Old Wives' Tales
Radio & TV
Toxin du jour
Claim: Rock purchased for $10 proves to be a valuable star sapphire.
Origins: One of the top "get rich quick" daydreams involves a lucky buyer who stumbles across something offered for a relatively low price by a seller who doesn't realize its true
This favorite form of financial fantasy seemingly played out for real in February 1986, when Texas gemstone broker Roy Whetstine came across a potato-sized rock in the bin of an exhibitor at the Tucson Gem and Mineral Sale. Bargaining the seller (who thought the stone was a lavender-colored agate) down from his $15 asking price, Whetstine hurriedly purchased the rock for a mere $10.
Nine months later, after he had the stone appraised, certified, and insured, Roy Whetstine announced to the world what he had bought: a whopping
Whetstine and his fabulous find became overnight celebrities, their story featured in such popular media outlets as network news segments, People magazine, the New York Times, and Joan Rivers' talk show. Whetstine announced plans to sell his bargain gem in uncut form for
But by a few months later, the wheels had fallen off his ride to the land of riches.
Follow-up news stories disclosed that
"I've handled it and I've spoken to the owner. It reconfirmed all my initial opinions: It's an insignificant stone."The Los Angeles Times talked to five gem experts, most of whom had either examined or handled the stone (since cut, polished, and named the Life and Pride of America's Star), and found a consensus that the sapphire was worth a few thousand dollars at best:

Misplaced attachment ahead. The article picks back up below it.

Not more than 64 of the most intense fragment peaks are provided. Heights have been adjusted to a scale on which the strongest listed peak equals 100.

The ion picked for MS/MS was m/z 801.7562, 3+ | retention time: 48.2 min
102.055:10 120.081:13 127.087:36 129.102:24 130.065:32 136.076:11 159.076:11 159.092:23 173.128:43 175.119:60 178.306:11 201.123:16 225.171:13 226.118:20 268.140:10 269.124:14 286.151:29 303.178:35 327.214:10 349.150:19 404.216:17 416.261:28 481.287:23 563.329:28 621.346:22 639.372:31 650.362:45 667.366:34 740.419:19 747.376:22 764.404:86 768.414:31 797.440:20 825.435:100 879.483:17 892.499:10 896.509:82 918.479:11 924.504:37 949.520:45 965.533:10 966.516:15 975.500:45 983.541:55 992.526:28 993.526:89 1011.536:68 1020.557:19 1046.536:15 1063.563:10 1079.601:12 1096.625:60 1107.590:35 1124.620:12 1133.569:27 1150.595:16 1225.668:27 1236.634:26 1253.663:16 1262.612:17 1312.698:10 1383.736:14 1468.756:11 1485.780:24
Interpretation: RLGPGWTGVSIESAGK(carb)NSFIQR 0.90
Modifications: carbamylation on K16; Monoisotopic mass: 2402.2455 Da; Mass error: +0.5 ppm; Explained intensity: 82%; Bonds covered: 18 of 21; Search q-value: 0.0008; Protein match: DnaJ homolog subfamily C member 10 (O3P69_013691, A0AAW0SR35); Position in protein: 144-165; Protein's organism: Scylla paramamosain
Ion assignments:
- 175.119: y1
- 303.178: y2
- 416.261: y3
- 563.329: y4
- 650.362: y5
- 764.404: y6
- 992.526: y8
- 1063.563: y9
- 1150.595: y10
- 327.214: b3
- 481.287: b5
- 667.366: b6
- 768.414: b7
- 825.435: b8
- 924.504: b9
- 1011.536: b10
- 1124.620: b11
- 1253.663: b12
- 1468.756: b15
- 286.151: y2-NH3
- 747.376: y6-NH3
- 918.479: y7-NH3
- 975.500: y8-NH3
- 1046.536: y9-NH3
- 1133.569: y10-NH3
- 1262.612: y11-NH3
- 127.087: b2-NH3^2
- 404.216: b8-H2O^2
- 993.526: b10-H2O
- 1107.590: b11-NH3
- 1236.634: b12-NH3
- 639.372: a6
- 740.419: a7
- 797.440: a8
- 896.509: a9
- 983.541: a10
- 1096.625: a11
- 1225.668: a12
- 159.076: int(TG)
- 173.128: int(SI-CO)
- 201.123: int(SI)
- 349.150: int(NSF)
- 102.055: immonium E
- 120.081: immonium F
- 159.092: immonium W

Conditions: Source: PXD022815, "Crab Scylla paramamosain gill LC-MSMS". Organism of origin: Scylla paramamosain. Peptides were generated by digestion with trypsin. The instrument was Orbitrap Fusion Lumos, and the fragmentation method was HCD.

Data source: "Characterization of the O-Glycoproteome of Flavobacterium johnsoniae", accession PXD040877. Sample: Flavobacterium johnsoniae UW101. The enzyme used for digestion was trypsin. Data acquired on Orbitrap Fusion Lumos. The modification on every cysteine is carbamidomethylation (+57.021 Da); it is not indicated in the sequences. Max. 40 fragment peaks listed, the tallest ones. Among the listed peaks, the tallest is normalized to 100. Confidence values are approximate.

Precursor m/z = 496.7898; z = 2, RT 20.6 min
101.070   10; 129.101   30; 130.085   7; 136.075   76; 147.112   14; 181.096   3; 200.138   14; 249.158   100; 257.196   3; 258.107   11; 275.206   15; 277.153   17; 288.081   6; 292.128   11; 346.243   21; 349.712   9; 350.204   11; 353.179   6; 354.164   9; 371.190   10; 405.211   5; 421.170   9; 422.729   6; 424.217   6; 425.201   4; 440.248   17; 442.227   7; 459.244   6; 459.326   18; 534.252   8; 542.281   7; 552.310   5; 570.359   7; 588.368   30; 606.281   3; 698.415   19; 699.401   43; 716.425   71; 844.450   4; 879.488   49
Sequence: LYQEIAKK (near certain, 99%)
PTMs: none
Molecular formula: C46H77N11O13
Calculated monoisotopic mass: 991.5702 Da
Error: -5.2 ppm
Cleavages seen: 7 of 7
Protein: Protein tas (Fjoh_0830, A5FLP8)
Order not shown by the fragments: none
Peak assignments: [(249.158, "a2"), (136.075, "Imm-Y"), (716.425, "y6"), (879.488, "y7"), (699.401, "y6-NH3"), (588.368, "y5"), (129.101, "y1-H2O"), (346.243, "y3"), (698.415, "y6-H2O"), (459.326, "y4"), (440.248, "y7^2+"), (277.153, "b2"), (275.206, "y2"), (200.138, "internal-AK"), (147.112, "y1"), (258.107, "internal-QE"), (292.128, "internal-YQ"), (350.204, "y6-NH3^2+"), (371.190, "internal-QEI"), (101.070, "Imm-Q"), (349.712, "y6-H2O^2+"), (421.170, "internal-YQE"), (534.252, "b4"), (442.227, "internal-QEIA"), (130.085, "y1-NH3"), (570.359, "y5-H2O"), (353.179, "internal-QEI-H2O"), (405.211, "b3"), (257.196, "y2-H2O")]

"We wouldn't buy it. We wouldn't want it, I don't think, even if it were offered to us. We certainly couldn't accept it as a gift, given the crazy values on it."
"Technically it's a sapphire" — it has a six-ray star, and its size is "very interesting" — but to qualify as a gem, its color should be attractive.
"The color," he says, "is awful — it's just kind of muddy gray."
Mr. White says his estimate of the stone's value "would be modest indeed — maybe as low as a few hundred dollars."
"You would put it on your desk to keep papers still," saidBy August 1987, a year and a half after purchasing the sapphire, Whetstine was still maintaining that "we are negotiating to sell the stone" and that "we firmly believe we're going to get several million dollars for it." Nonetheless, the lack of any further news stories on the subject in the subsequent two decades tends to indicate that either he never found a buyer or he unloaded the stone for an amount too small to merit press coverage of the sale. The find may have been a windfall, but apparently not quite the life-changing one that was originally reported.
Whetstine suggested that The Times call appraiser Elly Rosen, an independent appraiser from Brooklyn who has been a gem consultant for the Internal Revenue Service. Rosen said: "It is not of gem
Asked about the value of the stone, Rosen said, "I don't think the word million can enter into conversation. I don't think six figures can enter into the conversation. I think the difficulty would be in the five figures. It is not what it has been made out to be. It is nice to see, it is an
Last updated: 17 October 2007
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